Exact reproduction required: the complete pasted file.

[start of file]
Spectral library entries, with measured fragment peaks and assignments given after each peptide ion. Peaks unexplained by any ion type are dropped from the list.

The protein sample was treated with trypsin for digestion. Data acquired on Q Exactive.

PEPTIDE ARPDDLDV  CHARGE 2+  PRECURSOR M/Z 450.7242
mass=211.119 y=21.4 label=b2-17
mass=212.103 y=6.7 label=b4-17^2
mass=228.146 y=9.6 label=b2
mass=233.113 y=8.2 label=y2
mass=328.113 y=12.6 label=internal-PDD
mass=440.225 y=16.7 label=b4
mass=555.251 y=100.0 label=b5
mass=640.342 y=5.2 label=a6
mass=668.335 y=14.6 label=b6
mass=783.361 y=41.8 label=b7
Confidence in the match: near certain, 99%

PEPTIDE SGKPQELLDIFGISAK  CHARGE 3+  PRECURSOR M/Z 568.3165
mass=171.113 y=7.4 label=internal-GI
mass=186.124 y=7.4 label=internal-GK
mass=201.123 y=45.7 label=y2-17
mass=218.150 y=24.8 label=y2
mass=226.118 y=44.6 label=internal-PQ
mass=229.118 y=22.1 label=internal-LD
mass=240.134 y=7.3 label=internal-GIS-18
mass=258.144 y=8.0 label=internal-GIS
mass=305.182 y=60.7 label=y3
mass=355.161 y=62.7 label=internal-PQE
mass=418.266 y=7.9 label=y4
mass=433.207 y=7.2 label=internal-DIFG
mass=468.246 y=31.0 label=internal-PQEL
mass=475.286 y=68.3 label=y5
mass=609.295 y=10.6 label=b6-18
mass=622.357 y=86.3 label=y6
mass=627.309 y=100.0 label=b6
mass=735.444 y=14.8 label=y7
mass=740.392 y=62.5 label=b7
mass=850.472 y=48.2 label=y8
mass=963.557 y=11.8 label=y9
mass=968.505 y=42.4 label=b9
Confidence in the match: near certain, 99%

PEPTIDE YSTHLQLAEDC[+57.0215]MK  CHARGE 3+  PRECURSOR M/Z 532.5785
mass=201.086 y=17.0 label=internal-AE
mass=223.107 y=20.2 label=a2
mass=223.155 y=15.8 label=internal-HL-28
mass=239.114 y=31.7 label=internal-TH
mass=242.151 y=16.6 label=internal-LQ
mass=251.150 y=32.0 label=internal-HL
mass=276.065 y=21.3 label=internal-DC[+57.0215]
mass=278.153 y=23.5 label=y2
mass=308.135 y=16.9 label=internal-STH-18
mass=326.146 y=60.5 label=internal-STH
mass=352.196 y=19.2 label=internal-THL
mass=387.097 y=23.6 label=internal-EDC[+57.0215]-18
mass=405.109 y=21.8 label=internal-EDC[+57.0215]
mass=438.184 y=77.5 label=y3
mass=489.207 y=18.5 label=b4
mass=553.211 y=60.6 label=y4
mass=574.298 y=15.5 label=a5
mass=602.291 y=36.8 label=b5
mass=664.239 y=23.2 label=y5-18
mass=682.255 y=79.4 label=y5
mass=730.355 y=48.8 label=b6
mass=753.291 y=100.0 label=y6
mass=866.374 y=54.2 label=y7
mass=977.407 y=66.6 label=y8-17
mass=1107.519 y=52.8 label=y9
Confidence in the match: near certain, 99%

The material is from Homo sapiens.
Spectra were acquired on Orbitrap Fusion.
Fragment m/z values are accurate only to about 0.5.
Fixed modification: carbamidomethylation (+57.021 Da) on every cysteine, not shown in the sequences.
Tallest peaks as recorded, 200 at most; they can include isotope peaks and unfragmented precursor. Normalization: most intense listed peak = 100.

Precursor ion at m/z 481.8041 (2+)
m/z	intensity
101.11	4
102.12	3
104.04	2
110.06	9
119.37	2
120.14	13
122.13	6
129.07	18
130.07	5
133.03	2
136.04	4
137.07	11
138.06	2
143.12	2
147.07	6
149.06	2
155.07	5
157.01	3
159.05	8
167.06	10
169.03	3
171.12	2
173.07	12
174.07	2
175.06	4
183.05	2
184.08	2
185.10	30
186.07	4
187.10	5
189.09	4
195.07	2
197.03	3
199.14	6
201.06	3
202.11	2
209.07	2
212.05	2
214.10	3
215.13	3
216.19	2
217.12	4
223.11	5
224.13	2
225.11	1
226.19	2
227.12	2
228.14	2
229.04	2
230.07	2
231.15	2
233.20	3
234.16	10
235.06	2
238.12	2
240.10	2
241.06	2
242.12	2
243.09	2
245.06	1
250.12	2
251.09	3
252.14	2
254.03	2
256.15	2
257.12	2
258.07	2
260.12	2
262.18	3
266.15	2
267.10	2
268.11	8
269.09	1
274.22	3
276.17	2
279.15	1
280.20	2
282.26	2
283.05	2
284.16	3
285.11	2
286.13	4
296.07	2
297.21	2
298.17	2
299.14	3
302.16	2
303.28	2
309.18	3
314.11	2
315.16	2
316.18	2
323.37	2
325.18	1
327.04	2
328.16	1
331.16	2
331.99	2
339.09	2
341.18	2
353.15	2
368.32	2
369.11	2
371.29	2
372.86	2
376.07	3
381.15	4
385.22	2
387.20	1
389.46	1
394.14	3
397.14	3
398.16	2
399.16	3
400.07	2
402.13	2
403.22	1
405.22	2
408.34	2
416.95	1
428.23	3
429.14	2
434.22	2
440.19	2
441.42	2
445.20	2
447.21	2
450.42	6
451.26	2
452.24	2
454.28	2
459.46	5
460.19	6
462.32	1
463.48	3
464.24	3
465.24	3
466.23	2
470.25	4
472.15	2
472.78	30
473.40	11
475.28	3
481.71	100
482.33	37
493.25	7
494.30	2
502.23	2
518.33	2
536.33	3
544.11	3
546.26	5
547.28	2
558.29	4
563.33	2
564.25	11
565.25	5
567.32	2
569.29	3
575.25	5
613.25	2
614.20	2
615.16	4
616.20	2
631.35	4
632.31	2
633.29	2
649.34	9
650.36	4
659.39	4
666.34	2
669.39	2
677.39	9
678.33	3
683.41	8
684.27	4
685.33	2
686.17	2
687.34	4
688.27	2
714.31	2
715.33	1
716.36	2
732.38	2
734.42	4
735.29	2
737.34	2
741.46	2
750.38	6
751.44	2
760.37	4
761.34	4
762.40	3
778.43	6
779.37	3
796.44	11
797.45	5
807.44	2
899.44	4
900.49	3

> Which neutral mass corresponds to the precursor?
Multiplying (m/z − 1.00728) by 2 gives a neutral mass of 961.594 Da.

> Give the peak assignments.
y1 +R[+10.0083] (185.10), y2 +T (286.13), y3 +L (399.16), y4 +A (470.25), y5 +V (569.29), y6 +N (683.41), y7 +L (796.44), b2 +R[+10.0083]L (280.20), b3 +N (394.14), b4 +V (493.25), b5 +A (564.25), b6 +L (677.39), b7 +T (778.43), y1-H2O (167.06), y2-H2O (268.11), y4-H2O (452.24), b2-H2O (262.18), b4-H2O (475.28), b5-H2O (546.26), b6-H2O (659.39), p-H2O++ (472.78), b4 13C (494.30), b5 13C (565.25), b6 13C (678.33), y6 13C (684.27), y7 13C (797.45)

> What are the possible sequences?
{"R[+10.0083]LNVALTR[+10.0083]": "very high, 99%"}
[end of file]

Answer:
Spectral library entries, with measured fragment peaks and assignments given after each peptide ion. Peaks unexplained by any ion type are dropped from the list.

The protein sample was treated with trypsin for digestion. Data acquired on Q Exactive.

PEPTIDE ARPDDLDV  CHARGE 2+  PRECURSOR M/Z 450.7242
mass=211.119 y=21.4 label=b2-17
mass=212.103 y=6.7 label=b4-17^2
mass=228.146 y=9.6 label=b2
mass=233.113 y=8.2 label=y2
mass=328.113 y=12.6 label=internal-PDD
mass=440.225 y=16.7 label=b4
mass=555.251 y=100.0 label=b5
mass=640.342 y=5.2 label=a6
mass=668.335 y=14.6 label=b6
mass=783.361 y=41.8 label=b7
Confidence in the match: near certain, 99%

PEPTIDE SGKPQELLDIFGISAK  CHARGE 3+  PRECURSOR M/Z 568.3165
mass=171.113 y=7.4 label=internal-GI
mass=186.124 y=7.4 label=internal-GK
mass=201.123 y=45.7 label=y2-17
mass=218.150 y=24.8 label=y2
mass=226.118 y=44.6 label=internal-PQ
mass=229.118 y=22.1 label=internal-LD
mass=240.134 y=7.3 label=internal-GIS-18
mass=258.144 y=8.0 label=internal-GIS
mass=305.182 y=60.7 label=y3
mass=355.161 y=62.7 label=internal-PQE
mass=418.266 y=7.9 label=y4
mass=433.207 y=7.2 label=internal-DIFG
mass=468.246 y=31.0 label=internal-PQEL
mass=475.286 y=68.3 label=y5
mass=609.295 y=10.6 label=b6-18
mass=622.357 y=86.3 label=y6
mass=627.309 y=100.0 label=b6
mass=735.444 y=14.8 label=y7
mass=740.392 y=62.5 label=b7
mass=850.472 y=48.2 label=y8
mass=963.557 y=11.8 label=y9
mass=968.505 y=42.4 label=b9
Confidence in the match: near certain, 99%

PEPTIDE YSTHLQLAEDC[+57.0215]MK  CHARGE 3+  PRECURSOR M/Z 532.5785
mass=201.086 y=17.0 label=internal-AE
mass=223.107 y=20.2 label=a2
mass=223.155 y=15.8 label=internal-HL-28
mass=239.114 y=31.7 label=internal-TH
mass=242.151 y=16.6 label=internal-LQ
mass=251.150 y=32.0 label=internal-HL
mass=276.065 y=21.3 label=internal-DC[+57.0215]
mass=278.153 y=23.5 label=y2
mass=308.135 y=16.9 label=internal-STH-18
mass=326.146 y=60.5 label=internal-STH
mass=352.196 y=19.2 label=internal-THL
mass=387.097 y=23.6 label=internal-EDC[+57.0215]-18
mass=405.109 y=21.8 label=internal-EDC[+57.0215]
mass=438.184 y=77.5 label=y3
mass=489.207 y=18.5 label=b4
mass=553.211 y=60.6 label=y4
mass=574.298 y=15.5 label=a5
mass=602.291 y=36.8 label=b5
mass=664.239 y=23.2 label=y5-18
mass=682.255 y=79.4 label=y5
mass=730.355 y=48.8 label=b6
mass=753.291 y=100.0 label=y6
mass=866.374 y=54.2 label=y7
mass=977.407 y=66.6 label=y8-17
mass=1107.519 y=52.8 label=y9
Confidence in the match: near certain, 99%

The material is from Homo sapiens.
Spectra were acquired on Orbitrap Fusion.
Fragment m/z values are accurate only to about 0.5.
Fixed modification: carbamidomethylation (+57.021 Da) on every cysteine, not shown in the sequences.
Tallest peaks as recorded, 200 at most; they can include isotope peaks and unfragmented precursor. Normalization: most intense listed peak = 100.

Precursor ion at m/z 481.8041 (2+)
m/z	intensity
101.11	4
102.12	3
104.04	2
110.06	9
119.37	2
120.14	13
122.13	6
129.07	18
130.07	5
133.03	2
136.04	4
137.07	11
138.06	2
143.12	2
147.07	6
149.06	2
155.07	5
157.01	3
159.05	8
167.06	10
169.03	3
171.12	2
173.07	12
174.07	2
175.06	4
183.05	2
184.08	2
185.10	30
186.07	4
187.10	5
189.09	4
195.07	2
197.03	3
199.14	6
201.06	3
202.11	2
209.07	2
212.05	2
214.10	3
215.13	3
216.19	2
217.12	4
223.11	5
224.13	2
225.11	1
226.19	2
227.12	2
228.14	2
229.04	2
230.07	2
231.15	2
233.20	3
234.16	10
235.06	2
238.12	2
240.10	2
241.06	2
242.12	2
243.09	2
245.06	1
250.12	2
251.09	3
252.14	2
254.03	2
256.15	2
257.12	2
258.07	2
260.12	2
262.18	3
266.15	2
267.10	2
268.11	8
269.09	1
274.22	3
276.17	2
279.15	1
280.20	2
282.26	2
283.05	2
284.16	3
285.11	2
286.13	4
296.07	2
297.21	2
298.17	2
299.14	3
302.16	2
303.28	2
309.18	3
314.11	2
315.16	2
316.18	2
323.37	2
325.18	1
327.04	2
328.16	1
331.16	2
331.99	2
339.09	2
341.18	2
353.15	2
368.32	2
369.11	2
371.29	2
372.86	2
376.07	3
381.15	4
385.22	2
387.20	1
389.46	1
394.14	3
397.14	3
398.16	2
399.16	3
400.07	2
402.13	2
403.22	1
405.22	2
408.34	2
416.95	1
428.23	3
429.14	2
434.22	2
440.19	2
441.42	2
445.20	2
447.21	2
450.42	6
451.26	2
452.24	2
454.28	2
459.46	5
460.19	6
462.32	1
463.48	3
464.24	3
465.24	3
466.23	2
470.25	4
472.15	2
472.78	30
473.40	11
475.28	3
481.71	100
482.33	37
493.25	7
494.30	2
502.23	2
518.33	2
536.33	3
544.11	3
546.26	5
547.28	2
558.29	4
563.33	2
564.25	11
565.25	5
567.32	2
569.29	3
575.25	5
613.25	2
614.20	2
615.16	4
616.20	2
631.35	4
632.31	2
633.29	2
649.34	9
650.36	4
659.39	4
666.34	2
669.39	2
677.39	9
678.33	3
683.41	8
684.27	4
685.33	2
686.17	2
687.34	4
688.27	2
714.31	2
715.33	1
716.36	2
732.38	2
734.42	4
735.29	2
737.34	2
741.46	2
750.38	6
751.44	2
760.37	4
761.34	4
762.40	3
778.43	6
779.37	3
796.44	11
797.45	5
807.44	2
899.44	4
900.49	3

> Which neutral mass corresponds to the precursor?
Multiplying (m/z − 1.00728) by 2 gives a neutral mass of 961.594 Da.

> Give the peak assignments.
y1 +R[+10.0083] (185.10), y2 +T (286.13), y3 +L (399.16), y4 +A (470.25), y5 +V (569.29), y6 +N (683.41), y7 +L (796.44), b2 +R[+10.0083]L (280.20), b3 +N (394.14), b4 +V (493.25), b5 +A (564.25), b6 +L (677.39), b7 +T (778.43), y1-H2O (167.06), y2-H2O (268.11), y4-H2O (452.24), b2-H2O (262.18), b4-H2O (475.28), b5-H2O (546.26), b6-H2O (659.39), p-H2O++ (472.78), b4 13C (494.30), b5 13C (565.25), b6 13C (678.33), y6 13C (684.27), y7 13C (797.45)

> What are the possible sequences?
{"R[+10.0083]LNVALTR[+10.0083]": "very high, 99%"}